By Jack Edwards
Sadly, this buffet story is disturbingly true. Every lumpy refried bean of it.
The plethora of emergencies that can arise at a buffet are endless. “Buffet” is a French word which means: “A meal eaten until the diner’s intestines explode.”
The buffet emergency I recently encountered was etiquette related. It struck without notice, and unfortunately left insufficient time for me to contact the Emily Post Institute for advice. We’ve all heard of Emily Post, but there is an organization actually called the “Emily Post Institute.” They offer advice for practically every situation: weddings, job interviews, funerals, and more recently, cage fighting (remember: always turn your head to the side before spitting out blood or teeth).
My wife and I were sponsors of a tournament at our tennis club. I say “our” tennis club, but my participation is strictly limited to walking on a tread machine 30 minutes once of month and partaking in an occasional celebratory catered buffet dinner by the pool. These dinners have all been benign until this recent buffet incident.
It was a Mexican-themed buffet: tortillas, choice of chicken or pork, along with traditional accompaniments. Everything was going swimmingly. I had just finished loading up my plate as vertically as possible without causing a scene or creating a hazard. I then carried my Mexican fiesta pillar to a nearby table. That’s when it happened. The girl serving the tortillas at the front of line suddenly dropped like a teenage delinquent boxing Mike Tyson.
I raced around the end of the buffet to render aid, but someone had beaten me to her (thank goodness). She looked unconscious, so I started trying to remember my first aid training. Unfortunately, I received my training over thirty years ago when I was a lifeguard. I reached back deep into my gray matter and an acronym hovered just beyond my grasp. ABC? A was for Airway? B was for… something…. Fortunately, a minimum of one thousand doctors are playing tennis at the club at any time. Within moments, the girl was surrounded by board certified specialists. In fact, this is true, I saw one doctor who couldn’t squeeze in though all the other doctors to see the patient. He finally shrugged and walked off.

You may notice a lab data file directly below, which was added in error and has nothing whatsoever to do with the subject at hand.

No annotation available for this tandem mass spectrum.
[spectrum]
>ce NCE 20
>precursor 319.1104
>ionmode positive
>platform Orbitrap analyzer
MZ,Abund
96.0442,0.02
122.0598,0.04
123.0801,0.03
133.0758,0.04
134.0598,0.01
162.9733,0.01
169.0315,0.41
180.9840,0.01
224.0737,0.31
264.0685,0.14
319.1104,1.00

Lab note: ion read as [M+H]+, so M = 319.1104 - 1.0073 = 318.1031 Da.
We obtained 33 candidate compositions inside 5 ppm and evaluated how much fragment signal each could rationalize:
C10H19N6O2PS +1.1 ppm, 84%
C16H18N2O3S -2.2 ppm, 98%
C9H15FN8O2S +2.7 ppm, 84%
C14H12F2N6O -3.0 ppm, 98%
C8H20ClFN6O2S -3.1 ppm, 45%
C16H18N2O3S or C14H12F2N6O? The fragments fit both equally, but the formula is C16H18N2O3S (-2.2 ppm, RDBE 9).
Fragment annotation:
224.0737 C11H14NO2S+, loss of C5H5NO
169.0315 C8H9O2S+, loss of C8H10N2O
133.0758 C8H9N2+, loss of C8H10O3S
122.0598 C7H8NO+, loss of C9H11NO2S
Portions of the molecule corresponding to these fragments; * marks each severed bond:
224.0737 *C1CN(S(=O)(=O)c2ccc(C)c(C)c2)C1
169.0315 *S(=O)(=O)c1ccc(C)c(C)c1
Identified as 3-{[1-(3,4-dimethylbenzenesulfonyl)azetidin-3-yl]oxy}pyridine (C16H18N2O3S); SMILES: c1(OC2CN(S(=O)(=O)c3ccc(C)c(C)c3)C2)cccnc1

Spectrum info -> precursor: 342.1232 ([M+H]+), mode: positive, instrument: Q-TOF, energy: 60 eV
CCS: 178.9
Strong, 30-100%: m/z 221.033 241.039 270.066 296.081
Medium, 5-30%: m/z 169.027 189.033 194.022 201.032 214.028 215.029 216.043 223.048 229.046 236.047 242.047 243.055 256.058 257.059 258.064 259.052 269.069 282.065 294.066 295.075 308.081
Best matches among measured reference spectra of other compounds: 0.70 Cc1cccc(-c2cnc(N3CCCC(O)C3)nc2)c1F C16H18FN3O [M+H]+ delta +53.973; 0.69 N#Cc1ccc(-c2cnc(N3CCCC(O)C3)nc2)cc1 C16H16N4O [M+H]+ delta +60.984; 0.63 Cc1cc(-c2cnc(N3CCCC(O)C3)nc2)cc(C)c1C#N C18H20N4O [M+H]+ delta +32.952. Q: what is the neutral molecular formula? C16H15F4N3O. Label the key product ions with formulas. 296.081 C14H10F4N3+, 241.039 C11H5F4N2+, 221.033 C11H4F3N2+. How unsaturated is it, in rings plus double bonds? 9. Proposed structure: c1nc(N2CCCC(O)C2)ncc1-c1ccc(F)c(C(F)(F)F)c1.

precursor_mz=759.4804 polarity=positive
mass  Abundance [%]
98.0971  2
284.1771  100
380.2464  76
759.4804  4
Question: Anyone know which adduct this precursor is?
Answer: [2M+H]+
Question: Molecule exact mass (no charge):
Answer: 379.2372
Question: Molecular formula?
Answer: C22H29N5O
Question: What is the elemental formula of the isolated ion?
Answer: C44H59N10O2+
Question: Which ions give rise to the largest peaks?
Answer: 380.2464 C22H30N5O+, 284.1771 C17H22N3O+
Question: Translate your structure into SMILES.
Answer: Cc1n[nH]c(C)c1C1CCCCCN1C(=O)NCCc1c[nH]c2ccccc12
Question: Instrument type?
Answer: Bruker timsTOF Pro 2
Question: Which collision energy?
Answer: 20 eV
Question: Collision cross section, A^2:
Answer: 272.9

Taking my seat again, I confronted my first dilemma. Ten feet away a girl was being provided emergency medical attention with an ambulance on the way. At the same time, my food was getting cold. I don’t need to tell you that Mexican food can get a little sloppy if it sits too long. Could I start eating? What’s the protocol in this situation? No one else seemed to be eating, just sitting around looking concerned. Of course, I was concerned too, but I can eat AND be concerned – very concerned. Being a pragmatist, and not being able to contribute in any meaningful way to the emergency, I decided to inconspicuously start eating.
This quickly created dilemma number. The ambulance was taking forever (thankfully, the girl was now conscious), but I had finished my plate. The other servers were still standing at their station. Amazingly, the woman serving next to the girl never missed a beat. She just kept spooning out the pork to the people in line who kept marching along for a time, but people stopped getting in line. This left me uncertain. Should I step up for round two? I debated this to myself for a minute before coming to my decision. I would wait until they carried the poor girl off in the ambulance before I got back in line – and even then, I would make sure I was the SECOND person in line.
The next day, I wrote to the Emily Post Institute about this etiquette dilemma; however, it brings me sadness to tell you that the Institute wrote back (in a timely manner) that it must unfortunately decline my request for assistance, as it was currently addressing a backlog of pressing etiquette needs. The letter included an example: A seventeen-year-old boy was in a dispute with his mother over how far his pants could hang down at a formal wedding. He felt they could hang to just above his knees. The Emily Post Institute was assembling a team to work around the clock to address this cutting-edge issue with precedential consequences.
This left me to my own etiquette devices. So I’ve taken time to reflect on my buffet question. In retrospect, I’ve decided that I exercised poor taste, and I deeply regret my actions. I should have waited until TWO people had joined the buffet line.